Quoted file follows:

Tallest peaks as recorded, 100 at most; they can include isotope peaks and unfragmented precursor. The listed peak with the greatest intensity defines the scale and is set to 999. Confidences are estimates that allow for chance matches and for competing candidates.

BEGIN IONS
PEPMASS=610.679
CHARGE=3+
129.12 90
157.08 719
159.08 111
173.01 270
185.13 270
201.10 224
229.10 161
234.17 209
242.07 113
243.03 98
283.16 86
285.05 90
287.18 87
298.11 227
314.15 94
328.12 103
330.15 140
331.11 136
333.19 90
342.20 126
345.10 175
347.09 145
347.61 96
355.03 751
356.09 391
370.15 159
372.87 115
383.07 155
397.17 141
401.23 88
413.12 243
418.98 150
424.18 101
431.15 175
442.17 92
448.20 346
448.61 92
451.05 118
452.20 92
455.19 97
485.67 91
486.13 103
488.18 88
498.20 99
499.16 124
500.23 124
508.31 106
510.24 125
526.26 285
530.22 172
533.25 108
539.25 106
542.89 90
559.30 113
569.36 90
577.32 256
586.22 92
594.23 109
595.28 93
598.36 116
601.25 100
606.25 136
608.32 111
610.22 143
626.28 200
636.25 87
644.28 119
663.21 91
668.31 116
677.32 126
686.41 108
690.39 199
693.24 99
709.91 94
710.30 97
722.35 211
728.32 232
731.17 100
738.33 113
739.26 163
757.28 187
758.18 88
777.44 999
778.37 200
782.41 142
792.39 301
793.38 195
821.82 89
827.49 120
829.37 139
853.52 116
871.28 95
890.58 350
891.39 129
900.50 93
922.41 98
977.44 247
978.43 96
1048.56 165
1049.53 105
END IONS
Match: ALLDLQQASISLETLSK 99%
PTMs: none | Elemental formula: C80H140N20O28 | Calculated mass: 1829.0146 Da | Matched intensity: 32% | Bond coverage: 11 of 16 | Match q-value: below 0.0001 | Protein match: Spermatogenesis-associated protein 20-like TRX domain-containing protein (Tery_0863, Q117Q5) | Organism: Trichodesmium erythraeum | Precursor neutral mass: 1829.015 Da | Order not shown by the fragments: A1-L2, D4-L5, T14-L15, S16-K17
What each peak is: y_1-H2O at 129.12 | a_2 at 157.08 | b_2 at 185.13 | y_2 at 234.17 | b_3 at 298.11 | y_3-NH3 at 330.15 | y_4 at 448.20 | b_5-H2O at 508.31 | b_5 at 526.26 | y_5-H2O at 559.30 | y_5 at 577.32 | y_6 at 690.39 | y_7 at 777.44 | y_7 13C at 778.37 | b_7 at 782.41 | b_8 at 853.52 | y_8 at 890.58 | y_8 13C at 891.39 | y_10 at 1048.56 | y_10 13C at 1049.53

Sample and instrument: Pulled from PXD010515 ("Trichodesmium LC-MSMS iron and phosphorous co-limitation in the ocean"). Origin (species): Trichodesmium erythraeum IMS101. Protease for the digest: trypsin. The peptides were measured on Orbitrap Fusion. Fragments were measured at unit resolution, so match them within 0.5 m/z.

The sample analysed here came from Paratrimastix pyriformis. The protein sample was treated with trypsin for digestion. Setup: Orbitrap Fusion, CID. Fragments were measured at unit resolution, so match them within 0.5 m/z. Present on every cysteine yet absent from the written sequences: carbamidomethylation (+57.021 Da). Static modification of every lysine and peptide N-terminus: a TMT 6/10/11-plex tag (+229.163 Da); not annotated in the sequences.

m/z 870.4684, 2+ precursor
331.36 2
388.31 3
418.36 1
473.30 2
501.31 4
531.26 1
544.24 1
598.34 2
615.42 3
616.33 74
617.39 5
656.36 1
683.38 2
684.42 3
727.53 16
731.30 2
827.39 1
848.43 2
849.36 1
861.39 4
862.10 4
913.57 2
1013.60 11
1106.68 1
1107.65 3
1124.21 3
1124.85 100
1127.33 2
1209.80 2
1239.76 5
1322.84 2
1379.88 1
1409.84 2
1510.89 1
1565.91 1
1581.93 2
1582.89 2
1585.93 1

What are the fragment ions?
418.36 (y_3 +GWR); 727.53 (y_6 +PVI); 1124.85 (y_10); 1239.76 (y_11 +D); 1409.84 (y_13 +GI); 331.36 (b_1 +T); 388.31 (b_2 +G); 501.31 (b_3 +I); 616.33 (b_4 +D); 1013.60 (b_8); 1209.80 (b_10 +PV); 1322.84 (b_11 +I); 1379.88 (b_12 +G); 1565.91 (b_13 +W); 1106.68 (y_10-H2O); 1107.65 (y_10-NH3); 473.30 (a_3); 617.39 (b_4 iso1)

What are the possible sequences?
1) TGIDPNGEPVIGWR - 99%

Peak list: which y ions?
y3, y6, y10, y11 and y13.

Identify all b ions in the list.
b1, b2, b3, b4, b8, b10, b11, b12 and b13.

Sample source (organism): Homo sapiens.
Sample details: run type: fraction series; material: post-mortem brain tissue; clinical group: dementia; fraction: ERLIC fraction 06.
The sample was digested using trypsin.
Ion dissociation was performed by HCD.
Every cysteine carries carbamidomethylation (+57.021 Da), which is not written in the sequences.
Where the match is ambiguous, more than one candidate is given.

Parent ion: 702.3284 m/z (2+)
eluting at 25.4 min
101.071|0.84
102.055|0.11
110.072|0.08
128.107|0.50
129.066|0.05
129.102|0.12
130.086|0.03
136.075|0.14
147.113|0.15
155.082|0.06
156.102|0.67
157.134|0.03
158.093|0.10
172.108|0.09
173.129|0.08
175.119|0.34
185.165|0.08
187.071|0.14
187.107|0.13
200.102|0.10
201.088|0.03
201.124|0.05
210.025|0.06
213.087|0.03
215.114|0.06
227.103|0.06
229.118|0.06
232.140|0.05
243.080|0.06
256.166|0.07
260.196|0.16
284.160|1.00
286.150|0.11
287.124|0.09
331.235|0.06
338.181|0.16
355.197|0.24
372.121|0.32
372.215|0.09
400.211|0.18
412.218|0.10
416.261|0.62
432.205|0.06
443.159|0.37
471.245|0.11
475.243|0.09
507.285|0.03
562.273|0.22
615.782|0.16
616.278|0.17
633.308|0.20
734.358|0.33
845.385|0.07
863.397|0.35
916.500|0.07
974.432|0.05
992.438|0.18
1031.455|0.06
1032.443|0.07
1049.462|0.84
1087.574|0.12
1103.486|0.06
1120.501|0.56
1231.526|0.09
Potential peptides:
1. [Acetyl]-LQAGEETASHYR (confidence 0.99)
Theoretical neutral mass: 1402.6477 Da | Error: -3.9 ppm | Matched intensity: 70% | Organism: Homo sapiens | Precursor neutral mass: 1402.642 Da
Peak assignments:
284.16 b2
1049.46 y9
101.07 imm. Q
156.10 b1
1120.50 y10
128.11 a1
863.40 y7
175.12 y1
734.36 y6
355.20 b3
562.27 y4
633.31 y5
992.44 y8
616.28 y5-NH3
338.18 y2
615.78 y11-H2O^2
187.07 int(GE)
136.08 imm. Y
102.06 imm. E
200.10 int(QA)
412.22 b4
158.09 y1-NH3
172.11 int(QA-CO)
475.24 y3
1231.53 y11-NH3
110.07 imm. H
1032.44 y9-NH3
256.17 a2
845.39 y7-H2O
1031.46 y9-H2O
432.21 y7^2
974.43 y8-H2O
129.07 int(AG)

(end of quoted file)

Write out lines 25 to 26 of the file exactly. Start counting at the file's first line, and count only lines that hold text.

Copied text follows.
345.10 175
347.09 145